Technological Revolutions and Financial Capital
along these lines, then, if the diagnosis is right, the slump may pass over into a depression, accompanied by a sagging price level, which might last for years, with untold damage to the material wealth and to the social stability of every country alike.251 (original emphasis)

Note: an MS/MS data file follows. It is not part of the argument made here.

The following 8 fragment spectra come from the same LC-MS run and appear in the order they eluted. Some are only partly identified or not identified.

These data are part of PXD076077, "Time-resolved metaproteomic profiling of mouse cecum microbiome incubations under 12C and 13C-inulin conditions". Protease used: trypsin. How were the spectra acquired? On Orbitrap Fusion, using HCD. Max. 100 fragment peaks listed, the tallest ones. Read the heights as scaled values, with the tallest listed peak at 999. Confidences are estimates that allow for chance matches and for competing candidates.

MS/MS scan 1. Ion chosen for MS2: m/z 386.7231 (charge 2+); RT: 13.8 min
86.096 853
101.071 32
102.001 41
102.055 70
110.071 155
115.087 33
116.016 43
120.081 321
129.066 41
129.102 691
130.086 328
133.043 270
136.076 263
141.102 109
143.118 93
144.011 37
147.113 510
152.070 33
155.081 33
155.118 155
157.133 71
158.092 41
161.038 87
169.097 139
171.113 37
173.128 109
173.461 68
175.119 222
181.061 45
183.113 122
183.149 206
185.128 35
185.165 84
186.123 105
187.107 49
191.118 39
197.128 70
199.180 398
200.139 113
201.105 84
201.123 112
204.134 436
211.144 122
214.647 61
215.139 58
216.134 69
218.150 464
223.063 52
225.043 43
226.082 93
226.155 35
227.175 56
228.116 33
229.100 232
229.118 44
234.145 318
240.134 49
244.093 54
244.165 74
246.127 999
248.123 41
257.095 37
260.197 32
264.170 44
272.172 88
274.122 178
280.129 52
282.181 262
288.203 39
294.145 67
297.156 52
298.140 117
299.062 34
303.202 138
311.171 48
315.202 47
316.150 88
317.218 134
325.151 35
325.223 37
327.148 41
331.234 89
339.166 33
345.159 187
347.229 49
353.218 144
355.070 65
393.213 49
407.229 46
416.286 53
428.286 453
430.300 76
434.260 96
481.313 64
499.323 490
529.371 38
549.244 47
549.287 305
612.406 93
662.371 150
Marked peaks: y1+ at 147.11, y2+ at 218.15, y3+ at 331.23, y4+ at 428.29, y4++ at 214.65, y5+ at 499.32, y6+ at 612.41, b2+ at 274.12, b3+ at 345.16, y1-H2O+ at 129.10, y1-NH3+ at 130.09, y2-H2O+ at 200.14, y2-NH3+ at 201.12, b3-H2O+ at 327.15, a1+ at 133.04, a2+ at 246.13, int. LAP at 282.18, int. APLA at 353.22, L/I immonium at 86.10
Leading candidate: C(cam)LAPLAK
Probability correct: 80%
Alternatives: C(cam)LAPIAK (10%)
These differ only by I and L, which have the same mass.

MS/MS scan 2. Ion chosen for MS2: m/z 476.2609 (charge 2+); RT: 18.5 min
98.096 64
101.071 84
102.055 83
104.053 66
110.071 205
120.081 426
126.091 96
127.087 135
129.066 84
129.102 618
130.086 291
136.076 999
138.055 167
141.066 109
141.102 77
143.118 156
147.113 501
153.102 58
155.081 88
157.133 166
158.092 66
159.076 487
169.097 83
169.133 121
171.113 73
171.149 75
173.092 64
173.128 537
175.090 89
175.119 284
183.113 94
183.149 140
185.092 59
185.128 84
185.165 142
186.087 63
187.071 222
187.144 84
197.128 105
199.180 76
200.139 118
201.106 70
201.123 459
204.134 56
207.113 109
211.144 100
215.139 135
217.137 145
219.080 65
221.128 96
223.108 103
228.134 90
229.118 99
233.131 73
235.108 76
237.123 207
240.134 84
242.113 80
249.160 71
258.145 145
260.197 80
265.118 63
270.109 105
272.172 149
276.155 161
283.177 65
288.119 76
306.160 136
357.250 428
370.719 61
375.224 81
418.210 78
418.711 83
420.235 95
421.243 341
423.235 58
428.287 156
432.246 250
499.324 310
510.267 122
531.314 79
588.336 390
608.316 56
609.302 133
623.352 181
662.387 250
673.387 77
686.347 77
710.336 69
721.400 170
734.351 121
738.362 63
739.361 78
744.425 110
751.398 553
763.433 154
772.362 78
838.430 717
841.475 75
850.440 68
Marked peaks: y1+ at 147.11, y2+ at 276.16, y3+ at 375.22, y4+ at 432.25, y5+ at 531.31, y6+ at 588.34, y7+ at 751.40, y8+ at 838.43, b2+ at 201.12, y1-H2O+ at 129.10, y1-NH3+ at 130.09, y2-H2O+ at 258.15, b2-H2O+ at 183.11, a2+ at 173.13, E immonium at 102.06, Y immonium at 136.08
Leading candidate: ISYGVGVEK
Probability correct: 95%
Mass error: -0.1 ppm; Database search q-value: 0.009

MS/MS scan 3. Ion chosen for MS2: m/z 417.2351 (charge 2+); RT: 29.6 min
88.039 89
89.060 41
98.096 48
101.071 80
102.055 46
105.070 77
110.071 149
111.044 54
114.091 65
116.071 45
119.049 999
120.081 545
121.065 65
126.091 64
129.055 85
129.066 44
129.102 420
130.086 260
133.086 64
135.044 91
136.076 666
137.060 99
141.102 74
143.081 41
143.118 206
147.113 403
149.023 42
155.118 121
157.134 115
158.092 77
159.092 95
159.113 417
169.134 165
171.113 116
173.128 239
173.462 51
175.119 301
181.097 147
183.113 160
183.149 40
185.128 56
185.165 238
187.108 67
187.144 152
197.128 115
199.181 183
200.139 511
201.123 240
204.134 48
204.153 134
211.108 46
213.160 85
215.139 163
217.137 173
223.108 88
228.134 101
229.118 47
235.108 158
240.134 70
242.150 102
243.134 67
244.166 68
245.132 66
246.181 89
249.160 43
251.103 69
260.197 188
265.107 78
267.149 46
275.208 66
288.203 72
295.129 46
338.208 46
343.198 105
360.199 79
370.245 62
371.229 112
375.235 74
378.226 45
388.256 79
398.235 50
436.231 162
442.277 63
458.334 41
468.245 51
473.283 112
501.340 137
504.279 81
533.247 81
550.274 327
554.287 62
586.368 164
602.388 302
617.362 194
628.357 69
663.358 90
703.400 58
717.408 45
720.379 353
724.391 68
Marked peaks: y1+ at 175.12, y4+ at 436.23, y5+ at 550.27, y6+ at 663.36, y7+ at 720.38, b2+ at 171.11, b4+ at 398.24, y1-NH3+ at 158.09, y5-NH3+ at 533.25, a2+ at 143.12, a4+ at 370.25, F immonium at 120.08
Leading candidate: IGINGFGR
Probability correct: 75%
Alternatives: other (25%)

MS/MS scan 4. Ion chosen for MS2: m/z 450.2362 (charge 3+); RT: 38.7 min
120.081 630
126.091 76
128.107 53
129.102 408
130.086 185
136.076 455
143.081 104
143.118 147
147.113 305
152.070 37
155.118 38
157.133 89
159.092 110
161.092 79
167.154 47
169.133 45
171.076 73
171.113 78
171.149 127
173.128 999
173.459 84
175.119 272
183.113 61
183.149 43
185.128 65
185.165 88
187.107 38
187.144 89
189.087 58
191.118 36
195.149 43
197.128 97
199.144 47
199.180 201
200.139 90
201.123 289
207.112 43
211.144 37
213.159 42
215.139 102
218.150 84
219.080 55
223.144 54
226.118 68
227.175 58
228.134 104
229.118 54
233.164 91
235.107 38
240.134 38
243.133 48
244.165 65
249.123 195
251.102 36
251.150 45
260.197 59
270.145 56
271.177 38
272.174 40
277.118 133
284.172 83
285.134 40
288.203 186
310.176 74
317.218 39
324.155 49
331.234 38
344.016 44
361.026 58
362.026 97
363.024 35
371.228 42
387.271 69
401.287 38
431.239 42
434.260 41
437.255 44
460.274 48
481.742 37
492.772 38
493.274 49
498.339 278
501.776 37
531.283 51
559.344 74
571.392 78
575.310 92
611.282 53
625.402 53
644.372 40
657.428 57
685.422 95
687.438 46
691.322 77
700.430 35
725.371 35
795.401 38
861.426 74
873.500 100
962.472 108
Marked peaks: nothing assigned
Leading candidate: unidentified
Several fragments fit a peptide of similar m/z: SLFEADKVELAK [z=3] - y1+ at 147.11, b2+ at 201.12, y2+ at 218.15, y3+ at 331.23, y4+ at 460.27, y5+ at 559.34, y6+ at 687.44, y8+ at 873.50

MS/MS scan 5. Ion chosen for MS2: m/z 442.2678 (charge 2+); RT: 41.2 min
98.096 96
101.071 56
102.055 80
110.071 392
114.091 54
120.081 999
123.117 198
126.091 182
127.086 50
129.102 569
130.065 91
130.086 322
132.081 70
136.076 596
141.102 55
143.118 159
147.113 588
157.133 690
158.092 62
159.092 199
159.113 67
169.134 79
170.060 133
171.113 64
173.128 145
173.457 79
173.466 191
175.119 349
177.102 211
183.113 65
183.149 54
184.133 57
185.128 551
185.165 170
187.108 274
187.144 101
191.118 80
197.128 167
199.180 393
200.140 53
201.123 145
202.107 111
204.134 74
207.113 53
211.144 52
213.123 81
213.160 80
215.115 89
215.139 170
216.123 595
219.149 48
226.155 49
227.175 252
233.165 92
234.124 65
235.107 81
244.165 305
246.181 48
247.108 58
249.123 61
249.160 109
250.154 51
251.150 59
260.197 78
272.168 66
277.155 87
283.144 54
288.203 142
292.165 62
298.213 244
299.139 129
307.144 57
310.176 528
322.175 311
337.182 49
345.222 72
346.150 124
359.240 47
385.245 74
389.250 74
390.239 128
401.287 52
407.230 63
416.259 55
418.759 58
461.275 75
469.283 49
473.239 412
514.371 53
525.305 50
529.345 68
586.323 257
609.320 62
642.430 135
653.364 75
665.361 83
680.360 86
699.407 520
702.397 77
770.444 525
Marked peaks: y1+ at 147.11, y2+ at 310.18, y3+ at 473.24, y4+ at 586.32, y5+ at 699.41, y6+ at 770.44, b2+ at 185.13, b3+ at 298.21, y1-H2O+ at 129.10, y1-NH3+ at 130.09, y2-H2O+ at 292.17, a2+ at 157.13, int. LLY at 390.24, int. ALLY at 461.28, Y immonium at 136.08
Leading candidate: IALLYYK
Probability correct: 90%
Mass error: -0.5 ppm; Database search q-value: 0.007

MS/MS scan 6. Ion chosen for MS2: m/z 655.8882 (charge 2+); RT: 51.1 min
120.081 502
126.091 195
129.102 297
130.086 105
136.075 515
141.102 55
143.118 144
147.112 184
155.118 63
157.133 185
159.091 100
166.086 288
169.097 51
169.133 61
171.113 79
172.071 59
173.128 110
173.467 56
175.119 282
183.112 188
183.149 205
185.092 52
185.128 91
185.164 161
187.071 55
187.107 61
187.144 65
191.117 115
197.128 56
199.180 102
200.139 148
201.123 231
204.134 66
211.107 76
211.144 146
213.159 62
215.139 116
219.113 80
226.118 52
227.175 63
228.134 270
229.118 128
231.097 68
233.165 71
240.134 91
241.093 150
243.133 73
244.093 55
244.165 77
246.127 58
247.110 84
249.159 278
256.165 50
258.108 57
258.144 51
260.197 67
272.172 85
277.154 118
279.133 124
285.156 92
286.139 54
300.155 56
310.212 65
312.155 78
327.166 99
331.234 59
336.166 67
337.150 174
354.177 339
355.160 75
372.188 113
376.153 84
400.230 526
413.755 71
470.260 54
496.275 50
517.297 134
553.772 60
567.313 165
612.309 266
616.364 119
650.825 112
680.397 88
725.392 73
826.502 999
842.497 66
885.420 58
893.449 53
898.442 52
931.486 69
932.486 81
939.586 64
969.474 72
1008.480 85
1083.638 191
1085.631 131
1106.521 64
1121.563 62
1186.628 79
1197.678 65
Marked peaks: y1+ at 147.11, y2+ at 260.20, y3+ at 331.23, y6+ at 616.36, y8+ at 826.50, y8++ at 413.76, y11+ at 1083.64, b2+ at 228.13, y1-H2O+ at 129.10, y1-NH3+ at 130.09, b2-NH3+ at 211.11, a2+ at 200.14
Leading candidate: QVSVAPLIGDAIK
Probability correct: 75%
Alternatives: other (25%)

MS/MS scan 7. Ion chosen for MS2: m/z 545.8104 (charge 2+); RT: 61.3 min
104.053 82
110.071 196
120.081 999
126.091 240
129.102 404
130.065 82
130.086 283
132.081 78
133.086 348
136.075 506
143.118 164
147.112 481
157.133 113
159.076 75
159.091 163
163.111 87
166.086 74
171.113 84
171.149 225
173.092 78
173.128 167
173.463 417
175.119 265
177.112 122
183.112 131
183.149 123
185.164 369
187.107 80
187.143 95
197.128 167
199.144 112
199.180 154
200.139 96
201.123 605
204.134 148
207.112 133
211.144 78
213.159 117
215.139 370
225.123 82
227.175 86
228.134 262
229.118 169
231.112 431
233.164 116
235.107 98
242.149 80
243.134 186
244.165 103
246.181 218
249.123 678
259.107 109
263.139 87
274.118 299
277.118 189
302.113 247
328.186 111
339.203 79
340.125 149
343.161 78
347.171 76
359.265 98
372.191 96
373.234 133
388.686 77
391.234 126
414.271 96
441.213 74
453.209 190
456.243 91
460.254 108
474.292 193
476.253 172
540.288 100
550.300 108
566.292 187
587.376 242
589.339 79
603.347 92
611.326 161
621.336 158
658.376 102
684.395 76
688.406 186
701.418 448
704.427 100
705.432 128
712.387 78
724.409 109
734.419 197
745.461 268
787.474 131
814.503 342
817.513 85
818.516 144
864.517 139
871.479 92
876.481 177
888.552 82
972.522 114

That is precisely the dilemma facing world leaders today: misjudge the situation and treat it as one more passing recession or rise up to the task of confronting a serious structural problem, starting by understanding its nature. History, however, tends to play tricks on the beholder by providing events that divert attention from the underlying forces at play. It has been as easy for many to blame the recession on the terrorist attack of September 2001 as it was, in the mid-1970s, to blame stagflation on the OPEC oil price hike. Though both events certainly intensified the phenomena, they didn’t cause the recessions, which in both cases had clearly begun earlier and were of a structural nature. Explanations based on exogenous shocks (often, in fact, partly symptoms of the same deeper causes) lead to an impotent insistence on applying old economic recipes to new structural problems. Such recipes can only lead to fragile and short-lived successes, vulnerable to relatively minor events. Financial capital has already done its job of leading the intensive spread of the new paradigm and the installation and testing of the new infrastructure. Sufficient portions of the business community and of consumers have assimilated the new common sense to be able to continue the transformation process. Now is the turn of production capital to take the leadership, expanding production and widening demand, with financial capital in a supporting role.252 However, this change in the rules of the game may not be easy, because the financial collapse has not been spectacular enough to wipe out excess selfconfidence. Nonetheless, it is through institutional recomposition that the synergy phase can be ushered in. Going from drained bubble to golden age requires overcoming the three structural tensions that have built up and caused the recession.253 All three demand well directed institutional action. The tension between the growth of paper values and real wealth creating capacity, which was partly relieved by the collapse, can only be overcome by strict and decisively enforced regulation to restrain the practices of the casino economy. The cluster of revelations about the accountancy scandals in Enron, WorldCom and other major corporations should not be seen as a sudden and unexpected epidemic of dishonesty striking the business community. Rather, they are the consequence of the extreme pressure for unrealistic profit levels